• Must have completed 6-8 years of university level course work and practicum, leading to a Master’s degree or Doctor of Audiology degree in order be registered with SASLPA and to practice in Saskatchewan;
  • Receive extensive training in counseling and (re)habilitation;
  • Assess, identify, diagnose, and manage individuals of any age (newborns to adults);
  • Assess, identify, diagnose, and manage hearing disorders involving both peripheral and central pathways of hearing;
  • Assess, identify, diagnose, and manage hyperacusis (an exaggerated response to certain sounds), and tinnitus (the perception of sound, such as ringing, buzzing, or hissing, in the ears);
  • Assess, identify, diagnose, and manage Auditory Processing Disorders;
  • Assess, identify, diagnose, and manage balance disorders
  • Provide services to individuals with implantable hearing devices such as cochlear implants and bone anchored hearing devices; 
  • Along with physicians and nurse practitioners, fill out and sign applications to receive the disability tax credit for hearing loss; and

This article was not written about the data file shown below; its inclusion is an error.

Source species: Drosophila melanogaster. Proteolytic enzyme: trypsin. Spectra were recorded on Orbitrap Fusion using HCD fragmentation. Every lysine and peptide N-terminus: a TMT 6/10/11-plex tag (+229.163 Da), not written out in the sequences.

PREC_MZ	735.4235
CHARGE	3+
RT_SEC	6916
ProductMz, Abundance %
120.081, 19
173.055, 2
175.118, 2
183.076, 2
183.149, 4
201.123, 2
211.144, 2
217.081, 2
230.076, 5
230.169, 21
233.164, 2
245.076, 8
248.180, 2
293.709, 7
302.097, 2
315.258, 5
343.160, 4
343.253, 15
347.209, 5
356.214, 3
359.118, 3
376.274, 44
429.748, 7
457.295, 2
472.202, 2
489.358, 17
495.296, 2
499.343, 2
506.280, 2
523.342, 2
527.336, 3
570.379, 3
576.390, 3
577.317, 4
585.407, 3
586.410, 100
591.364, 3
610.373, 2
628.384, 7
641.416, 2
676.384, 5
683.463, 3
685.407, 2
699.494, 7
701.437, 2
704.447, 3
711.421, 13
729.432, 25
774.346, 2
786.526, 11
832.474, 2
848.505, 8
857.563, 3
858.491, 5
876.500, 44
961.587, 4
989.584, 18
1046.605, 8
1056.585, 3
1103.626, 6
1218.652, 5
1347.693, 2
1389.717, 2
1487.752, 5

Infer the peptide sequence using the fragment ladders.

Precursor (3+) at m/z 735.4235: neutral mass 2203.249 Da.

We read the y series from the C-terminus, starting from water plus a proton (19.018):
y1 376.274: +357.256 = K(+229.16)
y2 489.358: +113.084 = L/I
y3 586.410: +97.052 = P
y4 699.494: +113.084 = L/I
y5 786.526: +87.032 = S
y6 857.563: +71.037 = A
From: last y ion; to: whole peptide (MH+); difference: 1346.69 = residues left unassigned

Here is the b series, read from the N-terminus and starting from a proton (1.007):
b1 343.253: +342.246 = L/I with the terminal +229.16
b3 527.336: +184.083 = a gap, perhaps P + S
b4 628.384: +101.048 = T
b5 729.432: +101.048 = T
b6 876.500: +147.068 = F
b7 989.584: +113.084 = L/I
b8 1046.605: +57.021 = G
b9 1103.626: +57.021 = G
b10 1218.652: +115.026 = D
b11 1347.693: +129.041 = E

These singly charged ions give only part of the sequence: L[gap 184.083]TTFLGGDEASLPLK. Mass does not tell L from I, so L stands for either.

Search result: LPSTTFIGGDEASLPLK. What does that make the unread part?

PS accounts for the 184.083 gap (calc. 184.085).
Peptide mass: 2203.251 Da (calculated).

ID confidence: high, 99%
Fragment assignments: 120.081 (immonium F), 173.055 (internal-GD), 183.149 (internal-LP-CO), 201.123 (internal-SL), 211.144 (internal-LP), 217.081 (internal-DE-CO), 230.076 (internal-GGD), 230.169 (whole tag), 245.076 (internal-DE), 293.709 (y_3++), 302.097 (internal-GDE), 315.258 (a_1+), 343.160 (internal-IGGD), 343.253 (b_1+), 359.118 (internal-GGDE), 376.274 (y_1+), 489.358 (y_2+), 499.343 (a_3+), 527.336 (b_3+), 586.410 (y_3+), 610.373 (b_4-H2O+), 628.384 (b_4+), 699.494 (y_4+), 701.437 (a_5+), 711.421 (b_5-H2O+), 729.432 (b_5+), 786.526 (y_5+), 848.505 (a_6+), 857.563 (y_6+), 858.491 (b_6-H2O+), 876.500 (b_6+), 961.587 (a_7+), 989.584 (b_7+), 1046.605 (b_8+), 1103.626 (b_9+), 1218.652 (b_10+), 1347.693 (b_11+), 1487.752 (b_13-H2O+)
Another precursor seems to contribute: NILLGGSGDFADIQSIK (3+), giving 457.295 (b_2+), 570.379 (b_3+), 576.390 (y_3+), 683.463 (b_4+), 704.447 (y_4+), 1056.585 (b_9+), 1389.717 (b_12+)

• are the only hearing professionals that some third parties will reimburse hearing services for?

Please see https://www.sac-oac.ca/sites/default/files/resources/scope_of_practice_audiology_en.pdf for more information about audiologists.

May, 2018: CAASPR Introduces National Entry-to-Practice Examinations

     It is with great pride and excitement that the Canadian Alliance of Audiology and Speech-Language Pathology Regulators (CAASPR) announces an agreement with Speech-Language & Audiology Canada (SAC) to develop and administer entry-to-practice examinations for the registered professions of audiology (AUD) and speech-language pathology (SLP) in Canada.

     These professions will now join the ranks of other regulated health care professions in Canada that require successful completion of a national entry-to-practice examination as a necessary, non-exemptible condition of licensure. The examinations, with an anticipated first administration in the fall of 2020, will be based on essential competency profiles recently adopted by the CAASPR Board of Directors.

To see the full document in English, please click here, for French, please click here

April, 2018: CAASPR Approves National Competencies

The Canadian Alliance of Audiology and Speech-Language Pathology Regulators (CAASPR) is proud to announce that the National Audiology and Speech-Language Pathology Competency Profiles, in both official languages, were approved by the CAASPR Board at their meeting in Edmonton, Alberta on April 29, 2018.

Purpose of the National Audiology and Speech-Language Pathology Competency Profiles